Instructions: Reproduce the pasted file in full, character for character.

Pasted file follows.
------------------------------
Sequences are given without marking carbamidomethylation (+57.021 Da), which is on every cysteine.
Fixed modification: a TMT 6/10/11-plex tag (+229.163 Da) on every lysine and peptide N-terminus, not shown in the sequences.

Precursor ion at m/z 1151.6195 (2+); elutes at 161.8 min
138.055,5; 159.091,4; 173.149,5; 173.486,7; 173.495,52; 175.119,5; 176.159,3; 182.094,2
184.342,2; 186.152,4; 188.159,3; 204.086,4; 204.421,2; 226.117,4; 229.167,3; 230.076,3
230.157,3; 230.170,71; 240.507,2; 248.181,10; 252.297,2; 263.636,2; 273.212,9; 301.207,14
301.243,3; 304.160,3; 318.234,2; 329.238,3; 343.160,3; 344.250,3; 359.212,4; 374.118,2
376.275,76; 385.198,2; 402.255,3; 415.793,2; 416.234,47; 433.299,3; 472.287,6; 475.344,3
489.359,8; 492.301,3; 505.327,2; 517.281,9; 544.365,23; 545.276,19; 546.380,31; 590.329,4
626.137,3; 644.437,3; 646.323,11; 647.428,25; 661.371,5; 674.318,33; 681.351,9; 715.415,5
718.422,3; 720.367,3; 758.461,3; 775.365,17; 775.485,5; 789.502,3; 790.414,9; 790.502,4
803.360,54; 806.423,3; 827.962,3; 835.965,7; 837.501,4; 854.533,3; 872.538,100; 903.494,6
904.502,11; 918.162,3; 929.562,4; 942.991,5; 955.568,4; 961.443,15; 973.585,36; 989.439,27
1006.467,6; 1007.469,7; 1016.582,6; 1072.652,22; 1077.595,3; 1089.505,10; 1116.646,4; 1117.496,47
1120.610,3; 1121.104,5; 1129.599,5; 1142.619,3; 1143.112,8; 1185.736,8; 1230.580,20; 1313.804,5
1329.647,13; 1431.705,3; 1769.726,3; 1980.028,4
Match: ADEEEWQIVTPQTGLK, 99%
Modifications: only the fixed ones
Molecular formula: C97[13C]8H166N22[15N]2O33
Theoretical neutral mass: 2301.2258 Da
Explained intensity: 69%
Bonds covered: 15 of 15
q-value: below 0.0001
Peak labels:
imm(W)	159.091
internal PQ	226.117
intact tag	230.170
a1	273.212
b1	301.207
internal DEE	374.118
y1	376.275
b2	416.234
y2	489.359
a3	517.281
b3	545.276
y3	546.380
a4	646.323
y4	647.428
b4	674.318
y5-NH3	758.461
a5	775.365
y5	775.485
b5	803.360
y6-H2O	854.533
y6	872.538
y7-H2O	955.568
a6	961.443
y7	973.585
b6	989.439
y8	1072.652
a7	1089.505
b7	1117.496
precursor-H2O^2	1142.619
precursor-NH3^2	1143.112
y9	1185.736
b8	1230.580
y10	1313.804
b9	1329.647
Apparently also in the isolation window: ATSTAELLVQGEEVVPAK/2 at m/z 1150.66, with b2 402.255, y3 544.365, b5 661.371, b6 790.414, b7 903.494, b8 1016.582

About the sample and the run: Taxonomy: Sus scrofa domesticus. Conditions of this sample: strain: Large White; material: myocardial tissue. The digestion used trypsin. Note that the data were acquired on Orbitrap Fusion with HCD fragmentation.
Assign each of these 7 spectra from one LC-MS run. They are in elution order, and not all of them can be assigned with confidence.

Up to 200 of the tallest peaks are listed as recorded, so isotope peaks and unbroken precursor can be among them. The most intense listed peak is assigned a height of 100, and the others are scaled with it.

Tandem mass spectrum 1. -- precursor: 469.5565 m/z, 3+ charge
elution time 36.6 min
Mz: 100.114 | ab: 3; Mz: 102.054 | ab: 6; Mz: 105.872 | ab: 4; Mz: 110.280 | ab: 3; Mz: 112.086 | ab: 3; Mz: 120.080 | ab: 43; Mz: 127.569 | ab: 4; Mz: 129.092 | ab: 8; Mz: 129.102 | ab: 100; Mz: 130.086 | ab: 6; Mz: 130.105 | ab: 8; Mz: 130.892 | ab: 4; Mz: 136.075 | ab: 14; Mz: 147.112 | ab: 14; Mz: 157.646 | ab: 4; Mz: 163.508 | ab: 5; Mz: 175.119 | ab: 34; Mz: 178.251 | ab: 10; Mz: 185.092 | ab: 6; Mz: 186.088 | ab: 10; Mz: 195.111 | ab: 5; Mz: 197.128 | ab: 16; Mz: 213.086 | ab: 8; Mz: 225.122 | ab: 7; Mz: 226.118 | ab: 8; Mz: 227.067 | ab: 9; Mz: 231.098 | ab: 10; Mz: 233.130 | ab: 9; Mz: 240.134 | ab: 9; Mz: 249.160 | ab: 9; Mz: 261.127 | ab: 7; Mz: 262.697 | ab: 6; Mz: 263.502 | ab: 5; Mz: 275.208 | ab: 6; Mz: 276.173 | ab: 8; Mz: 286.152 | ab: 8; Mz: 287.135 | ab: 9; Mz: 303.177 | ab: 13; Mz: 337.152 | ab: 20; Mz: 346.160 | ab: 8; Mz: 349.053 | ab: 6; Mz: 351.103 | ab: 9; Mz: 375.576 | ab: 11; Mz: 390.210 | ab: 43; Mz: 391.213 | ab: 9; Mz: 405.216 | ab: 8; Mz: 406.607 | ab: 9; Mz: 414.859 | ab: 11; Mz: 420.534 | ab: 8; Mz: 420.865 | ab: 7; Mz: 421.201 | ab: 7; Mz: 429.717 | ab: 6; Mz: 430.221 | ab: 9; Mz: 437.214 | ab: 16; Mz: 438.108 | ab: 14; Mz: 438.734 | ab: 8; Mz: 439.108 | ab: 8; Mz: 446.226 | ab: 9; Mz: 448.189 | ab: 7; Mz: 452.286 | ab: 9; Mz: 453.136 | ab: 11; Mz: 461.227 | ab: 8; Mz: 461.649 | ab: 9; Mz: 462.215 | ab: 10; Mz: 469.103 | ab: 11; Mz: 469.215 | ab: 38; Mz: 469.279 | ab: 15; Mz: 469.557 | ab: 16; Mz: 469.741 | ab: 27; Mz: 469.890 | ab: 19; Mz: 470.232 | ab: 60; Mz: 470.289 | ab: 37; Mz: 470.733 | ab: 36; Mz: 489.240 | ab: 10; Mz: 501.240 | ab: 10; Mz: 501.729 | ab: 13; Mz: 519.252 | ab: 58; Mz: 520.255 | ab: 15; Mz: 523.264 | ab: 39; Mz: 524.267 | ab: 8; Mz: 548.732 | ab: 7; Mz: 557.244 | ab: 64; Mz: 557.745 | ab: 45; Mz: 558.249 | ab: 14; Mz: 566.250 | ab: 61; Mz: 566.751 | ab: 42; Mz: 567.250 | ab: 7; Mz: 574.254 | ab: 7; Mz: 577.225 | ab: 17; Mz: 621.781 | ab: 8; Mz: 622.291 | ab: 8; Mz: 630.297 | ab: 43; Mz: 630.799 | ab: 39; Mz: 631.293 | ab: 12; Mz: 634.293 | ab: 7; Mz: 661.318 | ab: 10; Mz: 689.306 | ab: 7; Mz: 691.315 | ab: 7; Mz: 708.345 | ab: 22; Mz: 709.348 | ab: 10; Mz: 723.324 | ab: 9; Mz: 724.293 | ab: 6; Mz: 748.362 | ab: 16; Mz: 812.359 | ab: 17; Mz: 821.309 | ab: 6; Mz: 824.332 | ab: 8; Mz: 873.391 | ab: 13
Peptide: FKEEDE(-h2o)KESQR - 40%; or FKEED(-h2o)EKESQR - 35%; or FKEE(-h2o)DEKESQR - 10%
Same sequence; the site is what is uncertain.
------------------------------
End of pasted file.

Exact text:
Sequences are given without marking carbamidomethylation (+57.021 Da), which is on every cysteine.
Fixed modification: a TMT 6/10/11-plex tag (+229.163 Da) on every lysine and peptide N-terminus, not shown in the sequences.

Precursor ion at m/z 1151.6195 (2+); elutes at 161.8 min
138.055,5; 159.091,4; 173.149,5; 173.486,7; 173.495,52; 175.119,5; 176.159,3; 182.094,2
184.342,2; 186.152,4; 188.159,3; 204.086,4; 204.421,2; 226.117,4; 229.167,3; 230.076,3
230.157,3; 230.170,71; 240.507,2; 248.181,10; 252.297,2; 263.636,2; 273.212,9; 301.207,14
301.243,3; 304.160,3; 318.234,2; 329.238,3; 343.160,3; 344.250,3; 359.212,4; 374.118,2
376.275,76; 385.198,2; 402.255,3; 415.793,2; 416.234,47; 433.299,3; 472.287,6; 475.344,3
489.359,8; 492.301,3; 505.327,2; 517.281,9; 544.365,23; 545.276,19; 546.380,31; 590.329,4
626.137,3; 644.437,3; 646.323,11; 647.428,25; 661.371,5; 674.318,33; 681.351,9; 715.415,5
718.422,3; 720.367,3; 758.461,3; 775.365,17; 775.485,5; 789.502,3; 790.414,9; 790.502,4
803.360,54; 806.423,3; 827.962,3; 835.965,7; 837.501,4; 854.533,3; 872.538,100; 903.494,6
904.502,11; 918.162,3; 929.562,4; 942.991,5; 955.568,4; 961.443,15; 973.585,36; 989.439,27
1006.467,6; 1007.469,7; 1016.582,6; 1072.652,22; 1077.595,3; 1089.505,10; 1116.646,4; 1117.496,47
1120.610,3; 1121.104,5; 1129.599,5; 1142.619,3; 1143.112,8; 1185.736,8; 1230.580,20; 1313.804,5
1329.647,13; 1431.705,3; 1769.726,3; 1980.028,4
Match: ADEEEWQIVTPQTGLK, 99%
Modifications: only the fixed ones
Molecular formula: C97[13C]8H166N22[15N]2O33
Theoretical neutral mass: 2301.2258 Da
Explained intensity: 69%
Bonds covered: 15 of 15
q-value: below 0.0001
Peak labels:
imm(W)	159.091
internal PQ	226.117
intact tag	230.170
a1	273.212
b1	301.207
internal DEE	374.118
y1	376.275
b2	416.234
y2	489.359
a3	517.281
b3	545.276
y3	546.380
a4	646.323
y4	647.428
b4	674.318
y5-NH3	758.461
a5	775.365
y5	775.485
b5	803.360
y6-H2O	854.533
y6	872.538
y7-H2O	955.568
a6	961.443
y7	973.585
b6	989.439
y8	1072.652
a7	1089.505
b7	1117.496
precursor-H2O^2	1142.619
precursor-NH3^2	1143.112
y9	1185.736
b8	1230.580
y10	1313.804
b9	1329.647
Apparently also in the isolation window: ATSTAELLVQGEEVVPAK/2 at m/z 1150.66, with b2 402.255, y3 544.365, b5 661.371, b6 790.414, b7 903.494, b8 1016.582

About the sample and the run: Taxonomy: Sus scrofa domesticus. Conditions of this sample: strain: Large White; material: myocardial tissue. The digestion used trypsin. Note that the data were acquired on Orbitrap Fusion with HCD fragmentation.
Assign each of these 7 spectra from one LC-MS run. They are in elution order, and not all of them can be assigned with confidence.

Up to 200 of the tallest peaks are listed as recorded, so isotope peaks and unbroken precursor can be among them. The most intense listed peak is assigned a height of 100, and the others are scaled with it.

Tandem mass spectrum 1. -- precursor: 469.5565 m/z, 3+ charge
elution time 36.6 min
Mz: 100.114 | ab: 3; Mz: 102.054 | ab: 6; Mz: 105.872 | ab: 4; Mz: 110.280 | ab: 3; Mz: 112.086 | ab: 3; Mz: 120.080 | ab: 43; Mz: 127.569 | ab: 4; Mz: 129.092 | ab: 8; Mz: 129.102 | ab: 100; Mz: 130.086 | ab: 6; Mz: 130.105 | ab: 8; Mz: 130.892 | ab: 4; Mz: 136.075 | ab: 14; Mz: 147.112 | ab: 14; Mz: 157.646 | ab: 4; Mz: 163.508 | ab: 5; Mz: 175.119 | ab: 34; Mz: 178.251 | ab: 10; Mz: 185.092 | ab: 6; Mz: 186.088 | ab: 10; Mz: 195.111 | ab: 5; Mz: 197.128 | ab: 16; Mz: 213.086 | ab: 8; Mz: 225.122 | ab: 7; Mz: 226.118 | ab: 8; Mz: 227.067 | ab: 9; Mz: 231.098 | ab: 10; Mz: 233.130 | ab: 9; Mz: 240.134 | ab: 9; Mz: 249.160 | ab: 9; Mz: 261.127 | ab: 7; Mz: 262.697 | ab: 6; Mz: 263.502 | ab: 5; Mz: 275.208 | ab: 6; Mz: 276.173 | ab: 8; Mz: 286.152 | ab: 8; Mz: 287.135 | ab: 9; Mz: 303.177 | ab: 13; Mz: 337.152 | ab: 20; Mz: 346.160 | ab: 8; Mz: 349.053 | ab: 6; Mz: 351.103 | ab: 9; Mz: 375.576 | ab: 11; Mz: 390.210 | ab: 43; Mz: 391.213 | ab: 9; Mz: 405.216 | ab: 8; Mz: 406.607 | ab: 9; Mz: 414.859 | ab: 11; Mz: 420.534 | ab: 8; Mz: 420.865 | ab: 7; Mz: 421.201 | ab: 7; Mz: 429.717 | ab: 6; Mz: 430.221 | ab: 9; Mz: 437.214 | ab: 16; Mz: 438.108 | ab: 14; Mz: 438.734 | ab: 8; Mz: 439.108 | ab: 8; Mz: 446.226 | ab: 9; Mz: 448.189 | ab: 7; Mz: 452.286 | ab: 9; Mz: 453.136 | ab: 11; Mz: 461.227 | ab: 8; Mz: 461.649 | ab: 9; Mz: 462.215 | ab: 10; Mz: 469.103 | ab: 11; Mz: 469.215 | ab: 38; Mz: 469.279 | ab: 15; Mz: 469.557 | ab: 16; Mz: 469.741 | ab: 27; Mz: 469.890 | ab: 19; Mz: 470.232 | ab: 60; Mz: 470.289 | ab: 37; Mz: 470.733 | ab: 36; Mz: 489.240 | ab: 10; Mz: 501.240 | ab: 10; Mz: 501.729 | ab: 13; Mz: 519.252 | ab: 58; Mz: 520.255 | ab: 15; Mz: 523.264 | ab: 39; Mz: 524.267 | ab: 8; Mz: 548.732 | ab: 7; Mz: 557.244 | ab: 64; Mz: 557.745 | ab: 45; Mz: 558.249 | ab: 14; Mz: 566.250 | ab: 61; Mz: 566.751 | ab: 42; Mz: 567.250 | ab: 7; Mz: 574.254 | ab: 7; Mz: 577.225 | ab: 17; Mz: 621.781 | ab: 8; Mz: 622.291 | ab: 8; Mz: 630.297 | ab: 43; Mz: 630.799 | ab: 39; Mz: 631.293 | ab: 12; Mz: 634.293 | ab: 7; Mz: 661.318 | ab: 10; Mz: 689.306 | ab: 7; Mz: 691.315 | ab: 7; Mz: 708.345 | ab: 22; Mz: 709.348 | ab: 10; Mz: 723.324 | ab: 9; Mz: 724.293 | ab: 6; Mz: 748.362 | ab: 16; Mz: 812.359 | ab: 17; Mz: 821.309 | ab: 6; Mz: 824.332 | ab: 8; Mz: 873.391 | ab: 13
Peptide: FKEEDE(-h2o)KESQR - 40%; or FKEED(-h2o)EKESQR - 35%; or FKEE(-h2o)DEKESQR - 10%
Same sequence; the site is what is uncertain.